Lee Pitts: Mice and men
October 21, 2013
Barbara Blabbers: I'm proud to be here today with an exclusive interview with the world's oldest mouse, Mickey. Thanks for taking time out of your rat race of a schedule to join us Mickey. What's new and exciting in your life?
Mickey: I'm into research now, Barbara. I felt it was time to give back, if you know what I mean. As you know, my fellow mice have a long history behind them of medical research.
Barbara: What kind of research Mickey?
Mickey: My grandfather Nicotine "Nickey" Mouse did nicotine research before he died of cancer. He was up to twelve cartons of cigarettes a day before he died.
Barbara: Wow! He must have been puffing like a choo-choo train. What did we learn from Nickey's research?
Mickey: That smoking can cause cancer in mice. If people who smoke would just leave their cigarettes in metal boxes where mice cannot get to them it would go a long way to reducing lung cancer in rodents.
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Barbara: Oh, let's hope so. Mickey. Let's hope so. By the way, how are the kids?
Mickey: Thanks for asking Barbara, but I'm afraid they're not doing well. The oldest boy went off the deep end. He developed a drinking problem. The government doctors said he died of cancer caused by the cyclamates in the two truckloads of grape Nehi they forced him to drink daily. But I think it was just a bladder problem.
Barbara: I hope Uncle Donald Duck is fine.
Mickey: Donald is not doing well at all either Barbara. The darn quack doctors have got him believing everything he eats causes cancer. He's turned into a hypochondriac.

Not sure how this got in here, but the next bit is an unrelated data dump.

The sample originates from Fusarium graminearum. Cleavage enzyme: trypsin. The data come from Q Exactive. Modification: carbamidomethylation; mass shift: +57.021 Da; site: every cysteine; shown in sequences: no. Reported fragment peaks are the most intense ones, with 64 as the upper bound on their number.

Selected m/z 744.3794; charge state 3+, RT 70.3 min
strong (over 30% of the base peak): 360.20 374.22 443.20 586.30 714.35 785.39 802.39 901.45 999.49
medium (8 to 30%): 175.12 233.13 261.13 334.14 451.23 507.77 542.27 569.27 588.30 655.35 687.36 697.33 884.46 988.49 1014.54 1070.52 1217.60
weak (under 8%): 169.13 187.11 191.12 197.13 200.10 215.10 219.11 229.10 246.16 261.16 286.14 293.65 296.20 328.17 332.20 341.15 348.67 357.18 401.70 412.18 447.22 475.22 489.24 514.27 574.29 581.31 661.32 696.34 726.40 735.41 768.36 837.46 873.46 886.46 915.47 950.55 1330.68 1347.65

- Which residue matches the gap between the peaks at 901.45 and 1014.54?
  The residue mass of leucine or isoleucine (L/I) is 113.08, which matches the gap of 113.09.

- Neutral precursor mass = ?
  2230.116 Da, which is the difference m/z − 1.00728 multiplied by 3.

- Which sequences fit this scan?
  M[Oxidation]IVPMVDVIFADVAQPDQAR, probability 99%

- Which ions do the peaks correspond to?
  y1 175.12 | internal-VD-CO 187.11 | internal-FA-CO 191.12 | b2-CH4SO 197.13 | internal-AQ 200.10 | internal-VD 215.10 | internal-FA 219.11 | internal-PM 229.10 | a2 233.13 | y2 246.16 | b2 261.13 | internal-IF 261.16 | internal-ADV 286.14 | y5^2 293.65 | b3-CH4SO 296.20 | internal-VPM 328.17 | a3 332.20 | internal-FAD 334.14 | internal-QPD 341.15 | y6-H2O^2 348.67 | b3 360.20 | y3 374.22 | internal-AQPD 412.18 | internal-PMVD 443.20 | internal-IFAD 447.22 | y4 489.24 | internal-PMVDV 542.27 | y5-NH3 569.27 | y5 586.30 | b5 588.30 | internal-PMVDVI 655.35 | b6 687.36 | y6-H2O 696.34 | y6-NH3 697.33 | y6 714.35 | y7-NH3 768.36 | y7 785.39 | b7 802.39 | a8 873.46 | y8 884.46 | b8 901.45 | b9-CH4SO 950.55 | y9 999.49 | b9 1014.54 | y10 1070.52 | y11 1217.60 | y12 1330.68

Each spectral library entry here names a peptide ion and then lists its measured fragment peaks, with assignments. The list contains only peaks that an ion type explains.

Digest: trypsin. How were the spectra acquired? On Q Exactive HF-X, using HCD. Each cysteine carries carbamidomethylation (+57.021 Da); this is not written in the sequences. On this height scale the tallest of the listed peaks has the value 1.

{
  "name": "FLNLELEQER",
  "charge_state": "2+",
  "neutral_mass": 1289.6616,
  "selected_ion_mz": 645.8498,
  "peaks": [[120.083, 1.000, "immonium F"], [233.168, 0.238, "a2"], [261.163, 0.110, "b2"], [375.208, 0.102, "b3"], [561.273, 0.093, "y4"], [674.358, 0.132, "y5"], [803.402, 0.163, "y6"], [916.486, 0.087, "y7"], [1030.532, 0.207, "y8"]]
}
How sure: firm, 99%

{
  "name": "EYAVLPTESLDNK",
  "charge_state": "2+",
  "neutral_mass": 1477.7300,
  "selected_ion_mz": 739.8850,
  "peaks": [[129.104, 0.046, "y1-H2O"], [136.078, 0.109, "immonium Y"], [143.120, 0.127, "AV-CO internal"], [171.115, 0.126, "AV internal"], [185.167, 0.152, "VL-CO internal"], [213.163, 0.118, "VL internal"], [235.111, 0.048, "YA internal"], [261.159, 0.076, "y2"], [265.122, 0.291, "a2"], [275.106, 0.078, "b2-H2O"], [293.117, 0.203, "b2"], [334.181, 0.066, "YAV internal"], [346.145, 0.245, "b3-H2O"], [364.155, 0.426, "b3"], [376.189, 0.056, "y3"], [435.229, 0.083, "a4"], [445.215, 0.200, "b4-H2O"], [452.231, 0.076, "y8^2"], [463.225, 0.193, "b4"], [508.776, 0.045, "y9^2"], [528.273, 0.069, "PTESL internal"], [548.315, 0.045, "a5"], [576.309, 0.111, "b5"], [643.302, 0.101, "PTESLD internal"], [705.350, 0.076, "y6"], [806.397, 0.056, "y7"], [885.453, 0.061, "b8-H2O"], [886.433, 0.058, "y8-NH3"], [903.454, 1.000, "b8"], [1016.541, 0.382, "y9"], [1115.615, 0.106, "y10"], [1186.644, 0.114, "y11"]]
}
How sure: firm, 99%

Barbara: I have been reading about all these mice getting cancer and quite frankly, It scares me Mickey. What's a human to do?
Mickey: Give up reading.
Barbara: Great advice Mickey. On another topic, I hear you have formed a new animal rights foundation.
Mickey: Yes, Barbara, we call it "Animal Rats." It's for my fellow cartoon characters like Tom and Jerry who are being raised in cages. The government uses them for medical research and is trapping them with cheese burgers. Who wouldn't want to eat a burger? But then the researchers force feed them 300 pounds of burned meat daily. Now the TV networks are after them to appear on Biggest Loser spinoffs like Biggest Loser for Cats and Biggest Loser for Dogs.
Barbara: It sure smells like a rat to me. Can't we help?
Mickey: Yes, and thanks for asking. If we could just raise ten cents on every cheeseburger sold in America we could buy a mouse sanctuary where all rodents would be welcome. We're thinking New York City but might have to settle for Detroit. Property is very cheap there now and there is already a large rodent population.
Barbara: How noble of you Mickey. By the way, how's Minnie?
Mickey: She's not doing well either, Barbara. She's tired all the time. I mentioned to you that I am now doing research. Well, Minnie and I are part of a government study to determine if too much sex causes cancer. We're researching night and day.
Barbara: Oh, I'm quite sure that sex can't cause cancer or Hugh Hefner would have died years ago. But if sex does cause cancer in mice and the government bans it, where will future generations of mice come from to do this important research?
Mickey: BINGO, Barbara. Speaking of rodents… we plead with you, please write your Congressperson today so that mice will be allowed to multiply, well, like mice.